College will extend its admissions feasibility study for another two years, after questions over its future were raised earlier this year.
Trinity’s admission’s feasibility study offers places in certain courses based on criteria other than CAO points, including the relative rank of a student in their second-level class.
Speaking to The University Times, Senior Lecturer Kevin Mitchell said that University Council has decided to “maintain the study for another two years”.
Mitchell also said that the College was extending the study again, with an aim to “influence the national conversation” on admissions processes in Ireland.
The study, which is now in its fifth year, has found that “students that come in on points that are lower than the CAO cut-off still performed perfectly well”, according to Mitchell.
Mitchell said that it was important to continue the study on the condition that College would look into ways to scale up the initiative. Mitchell said that it would be very difficult logistically to allow more students to enter this way because “it’s a very manual process”.
Mitchell described the leaving certificate in its current form as a “blunt instrument”. Recognising the power of the feasibility study to “make a statement” on the inadequacies of the leaving certificate as an admissions mechanism, College has decided to continue the study with two main goals in mind: data collection and collaboration with other universities to “influence the national conversation” surrounding alternative admissions processes.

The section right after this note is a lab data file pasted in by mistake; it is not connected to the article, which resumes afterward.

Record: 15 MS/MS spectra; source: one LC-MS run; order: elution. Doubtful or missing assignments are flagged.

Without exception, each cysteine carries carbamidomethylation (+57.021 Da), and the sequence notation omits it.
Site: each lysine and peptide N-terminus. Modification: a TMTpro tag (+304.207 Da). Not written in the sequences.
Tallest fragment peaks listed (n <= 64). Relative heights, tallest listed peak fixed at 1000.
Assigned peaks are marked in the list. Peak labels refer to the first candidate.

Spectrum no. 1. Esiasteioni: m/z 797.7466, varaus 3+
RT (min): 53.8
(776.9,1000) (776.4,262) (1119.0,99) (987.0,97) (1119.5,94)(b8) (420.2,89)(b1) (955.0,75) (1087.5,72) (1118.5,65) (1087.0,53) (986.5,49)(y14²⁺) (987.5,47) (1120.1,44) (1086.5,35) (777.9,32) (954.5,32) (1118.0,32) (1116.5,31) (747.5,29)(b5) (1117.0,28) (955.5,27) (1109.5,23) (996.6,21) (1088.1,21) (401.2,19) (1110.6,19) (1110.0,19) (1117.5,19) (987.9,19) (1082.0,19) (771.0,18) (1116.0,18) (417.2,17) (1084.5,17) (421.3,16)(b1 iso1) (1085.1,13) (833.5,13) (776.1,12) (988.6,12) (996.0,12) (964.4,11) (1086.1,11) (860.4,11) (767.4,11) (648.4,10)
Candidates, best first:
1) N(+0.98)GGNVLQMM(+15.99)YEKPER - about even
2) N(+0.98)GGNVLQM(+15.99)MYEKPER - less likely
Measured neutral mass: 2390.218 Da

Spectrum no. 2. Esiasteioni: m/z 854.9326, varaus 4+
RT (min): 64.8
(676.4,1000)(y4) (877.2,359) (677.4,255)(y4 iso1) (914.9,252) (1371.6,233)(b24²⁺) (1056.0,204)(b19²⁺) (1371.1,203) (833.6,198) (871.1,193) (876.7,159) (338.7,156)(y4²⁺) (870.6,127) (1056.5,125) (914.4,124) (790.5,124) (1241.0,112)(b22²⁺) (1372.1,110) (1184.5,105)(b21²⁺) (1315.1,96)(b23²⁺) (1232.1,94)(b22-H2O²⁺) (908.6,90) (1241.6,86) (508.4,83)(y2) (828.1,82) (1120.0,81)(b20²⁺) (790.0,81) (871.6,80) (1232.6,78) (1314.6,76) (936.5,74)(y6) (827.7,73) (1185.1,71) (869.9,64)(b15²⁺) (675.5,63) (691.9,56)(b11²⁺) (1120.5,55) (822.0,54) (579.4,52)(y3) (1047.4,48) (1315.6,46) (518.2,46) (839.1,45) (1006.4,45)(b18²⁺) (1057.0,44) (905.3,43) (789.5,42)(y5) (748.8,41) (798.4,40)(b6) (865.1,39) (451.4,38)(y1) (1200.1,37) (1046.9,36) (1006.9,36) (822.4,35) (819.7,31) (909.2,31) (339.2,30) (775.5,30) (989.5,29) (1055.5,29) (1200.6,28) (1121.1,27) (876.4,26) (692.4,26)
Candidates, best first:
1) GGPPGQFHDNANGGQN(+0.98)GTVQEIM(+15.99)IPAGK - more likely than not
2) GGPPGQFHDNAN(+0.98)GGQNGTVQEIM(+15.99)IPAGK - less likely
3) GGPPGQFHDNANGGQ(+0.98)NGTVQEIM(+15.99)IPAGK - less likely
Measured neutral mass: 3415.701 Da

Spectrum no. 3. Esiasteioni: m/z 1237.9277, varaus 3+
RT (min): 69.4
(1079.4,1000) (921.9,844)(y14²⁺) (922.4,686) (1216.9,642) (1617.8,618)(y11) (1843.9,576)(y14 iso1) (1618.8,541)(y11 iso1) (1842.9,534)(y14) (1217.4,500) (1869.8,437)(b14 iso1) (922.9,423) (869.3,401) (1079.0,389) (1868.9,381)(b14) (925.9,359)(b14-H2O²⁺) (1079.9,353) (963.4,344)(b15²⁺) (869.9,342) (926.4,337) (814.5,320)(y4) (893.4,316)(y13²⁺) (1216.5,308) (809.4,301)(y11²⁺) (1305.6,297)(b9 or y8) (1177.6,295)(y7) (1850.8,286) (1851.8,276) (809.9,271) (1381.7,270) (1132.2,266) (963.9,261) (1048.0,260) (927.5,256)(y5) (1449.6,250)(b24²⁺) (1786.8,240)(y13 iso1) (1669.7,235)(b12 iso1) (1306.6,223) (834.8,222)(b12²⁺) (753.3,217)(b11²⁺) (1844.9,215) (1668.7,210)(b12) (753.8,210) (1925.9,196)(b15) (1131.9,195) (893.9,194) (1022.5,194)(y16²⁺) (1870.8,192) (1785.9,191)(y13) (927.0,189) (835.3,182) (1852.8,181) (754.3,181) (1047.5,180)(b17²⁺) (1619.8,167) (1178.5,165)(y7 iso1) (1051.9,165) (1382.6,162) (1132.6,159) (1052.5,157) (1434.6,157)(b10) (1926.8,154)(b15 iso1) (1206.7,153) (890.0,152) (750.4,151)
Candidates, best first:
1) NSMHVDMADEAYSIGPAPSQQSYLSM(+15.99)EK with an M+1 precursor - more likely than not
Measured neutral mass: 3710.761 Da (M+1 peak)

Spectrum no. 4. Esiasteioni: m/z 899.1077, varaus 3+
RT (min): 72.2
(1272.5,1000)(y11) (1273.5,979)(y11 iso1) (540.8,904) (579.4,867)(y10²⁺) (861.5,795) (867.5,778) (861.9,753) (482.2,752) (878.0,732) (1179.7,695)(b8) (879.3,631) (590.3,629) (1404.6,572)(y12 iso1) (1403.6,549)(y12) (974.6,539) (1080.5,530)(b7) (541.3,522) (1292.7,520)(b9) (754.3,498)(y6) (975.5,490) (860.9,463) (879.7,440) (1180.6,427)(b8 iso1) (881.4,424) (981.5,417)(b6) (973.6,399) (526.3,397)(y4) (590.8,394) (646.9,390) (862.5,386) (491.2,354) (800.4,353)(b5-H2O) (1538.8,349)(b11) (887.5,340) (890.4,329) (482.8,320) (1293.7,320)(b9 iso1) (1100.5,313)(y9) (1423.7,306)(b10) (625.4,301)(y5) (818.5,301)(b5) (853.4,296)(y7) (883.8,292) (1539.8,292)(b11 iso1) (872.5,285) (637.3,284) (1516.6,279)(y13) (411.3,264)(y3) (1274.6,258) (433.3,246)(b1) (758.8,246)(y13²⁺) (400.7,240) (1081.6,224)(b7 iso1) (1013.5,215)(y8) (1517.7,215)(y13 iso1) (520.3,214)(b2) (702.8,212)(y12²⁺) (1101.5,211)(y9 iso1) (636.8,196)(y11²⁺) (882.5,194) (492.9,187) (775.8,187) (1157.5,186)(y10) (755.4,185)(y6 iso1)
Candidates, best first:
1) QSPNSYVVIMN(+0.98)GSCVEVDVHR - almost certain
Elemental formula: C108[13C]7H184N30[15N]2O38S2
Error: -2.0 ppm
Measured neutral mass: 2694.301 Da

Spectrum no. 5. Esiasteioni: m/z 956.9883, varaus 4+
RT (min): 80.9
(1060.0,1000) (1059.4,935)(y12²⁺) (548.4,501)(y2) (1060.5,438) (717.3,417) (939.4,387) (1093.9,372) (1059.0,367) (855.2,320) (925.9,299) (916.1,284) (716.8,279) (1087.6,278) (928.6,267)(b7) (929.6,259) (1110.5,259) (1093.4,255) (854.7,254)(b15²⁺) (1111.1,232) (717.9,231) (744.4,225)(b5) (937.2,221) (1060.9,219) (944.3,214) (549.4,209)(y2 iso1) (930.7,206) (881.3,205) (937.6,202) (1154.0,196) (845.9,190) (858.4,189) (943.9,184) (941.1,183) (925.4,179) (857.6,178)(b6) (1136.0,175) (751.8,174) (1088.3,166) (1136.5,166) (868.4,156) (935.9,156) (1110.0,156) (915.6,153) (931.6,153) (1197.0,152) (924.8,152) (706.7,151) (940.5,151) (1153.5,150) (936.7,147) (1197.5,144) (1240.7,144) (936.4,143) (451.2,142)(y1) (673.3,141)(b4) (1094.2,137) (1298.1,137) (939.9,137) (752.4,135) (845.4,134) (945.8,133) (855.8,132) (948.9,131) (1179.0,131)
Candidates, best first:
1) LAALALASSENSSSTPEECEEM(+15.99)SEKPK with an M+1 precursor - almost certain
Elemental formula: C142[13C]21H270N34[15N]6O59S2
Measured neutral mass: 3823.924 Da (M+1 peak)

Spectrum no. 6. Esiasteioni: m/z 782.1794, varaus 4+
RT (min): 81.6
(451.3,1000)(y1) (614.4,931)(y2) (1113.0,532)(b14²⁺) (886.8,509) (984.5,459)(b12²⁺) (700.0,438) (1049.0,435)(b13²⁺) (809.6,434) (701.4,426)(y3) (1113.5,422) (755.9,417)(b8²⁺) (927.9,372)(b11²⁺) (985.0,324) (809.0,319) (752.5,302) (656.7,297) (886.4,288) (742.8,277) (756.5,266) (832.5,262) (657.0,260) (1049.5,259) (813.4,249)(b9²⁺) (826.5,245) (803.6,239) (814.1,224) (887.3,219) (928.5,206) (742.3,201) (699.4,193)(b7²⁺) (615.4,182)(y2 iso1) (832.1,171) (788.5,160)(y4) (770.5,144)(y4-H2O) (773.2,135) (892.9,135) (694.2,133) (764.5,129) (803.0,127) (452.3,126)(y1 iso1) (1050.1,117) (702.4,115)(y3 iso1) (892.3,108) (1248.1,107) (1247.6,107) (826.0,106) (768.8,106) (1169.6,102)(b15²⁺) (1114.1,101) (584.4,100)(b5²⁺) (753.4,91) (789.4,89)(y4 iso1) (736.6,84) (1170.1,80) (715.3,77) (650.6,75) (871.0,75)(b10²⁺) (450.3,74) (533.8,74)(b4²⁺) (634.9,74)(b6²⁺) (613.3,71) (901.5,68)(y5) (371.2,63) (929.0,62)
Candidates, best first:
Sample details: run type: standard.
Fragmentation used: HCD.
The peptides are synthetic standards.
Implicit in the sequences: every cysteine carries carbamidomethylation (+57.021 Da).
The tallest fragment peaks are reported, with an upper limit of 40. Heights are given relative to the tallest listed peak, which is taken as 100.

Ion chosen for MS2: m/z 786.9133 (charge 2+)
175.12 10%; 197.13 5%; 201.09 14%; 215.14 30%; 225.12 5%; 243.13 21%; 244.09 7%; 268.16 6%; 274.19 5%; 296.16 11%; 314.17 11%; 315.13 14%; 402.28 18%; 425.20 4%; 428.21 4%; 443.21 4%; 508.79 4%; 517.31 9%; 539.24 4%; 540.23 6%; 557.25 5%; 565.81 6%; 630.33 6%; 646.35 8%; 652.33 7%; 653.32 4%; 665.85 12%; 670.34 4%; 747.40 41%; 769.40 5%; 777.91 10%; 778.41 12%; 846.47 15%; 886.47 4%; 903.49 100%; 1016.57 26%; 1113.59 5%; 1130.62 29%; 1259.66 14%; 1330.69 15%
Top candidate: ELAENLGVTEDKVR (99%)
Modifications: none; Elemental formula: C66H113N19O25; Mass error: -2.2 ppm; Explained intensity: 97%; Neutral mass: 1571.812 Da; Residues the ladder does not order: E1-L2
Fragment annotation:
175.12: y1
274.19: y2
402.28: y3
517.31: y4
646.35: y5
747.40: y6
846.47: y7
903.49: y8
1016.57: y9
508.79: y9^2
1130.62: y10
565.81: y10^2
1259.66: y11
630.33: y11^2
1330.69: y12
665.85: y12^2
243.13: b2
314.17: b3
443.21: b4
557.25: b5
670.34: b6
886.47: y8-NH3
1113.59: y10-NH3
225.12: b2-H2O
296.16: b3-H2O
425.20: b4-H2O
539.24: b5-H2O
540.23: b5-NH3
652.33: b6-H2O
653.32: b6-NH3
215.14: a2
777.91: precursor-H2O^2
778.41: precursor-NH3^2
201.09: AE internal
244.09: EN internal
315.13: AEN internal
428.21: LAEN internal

Trinity currently only admits 25 students each year in law, history, and ancient and medieval history under of the study ,but Mitchell said that the study should exist as “a live viable entity” which can serve as an example “that all the universities can consider”.
Mitchell said the feasibility study “wasn’t ever supposed to be an access programme” in the way TAP and HEAR are: “It was intended to give some educational context to evaluating a student’s academic performance in the context of their educational background.”
Trinity’s admissions feasibility study was launched in 2014 and was initially expected to run for two years. The latest extension will bring the study into its seventh year.
College introduced the programme to try to develop other entry routes that assessed students using tools such as considering leaving cert subject weightings by relevance, or personal statements. Mitchell said that personal statements are currently used in the feasibility study, but that they “didn’t turn out to be very easy to judge”.
Many higher education organisations, including the Irish Universities Association (IUA), are conducting large studies into alternative admissions structures, after years of criticism of the leaving certificate and CAO points system.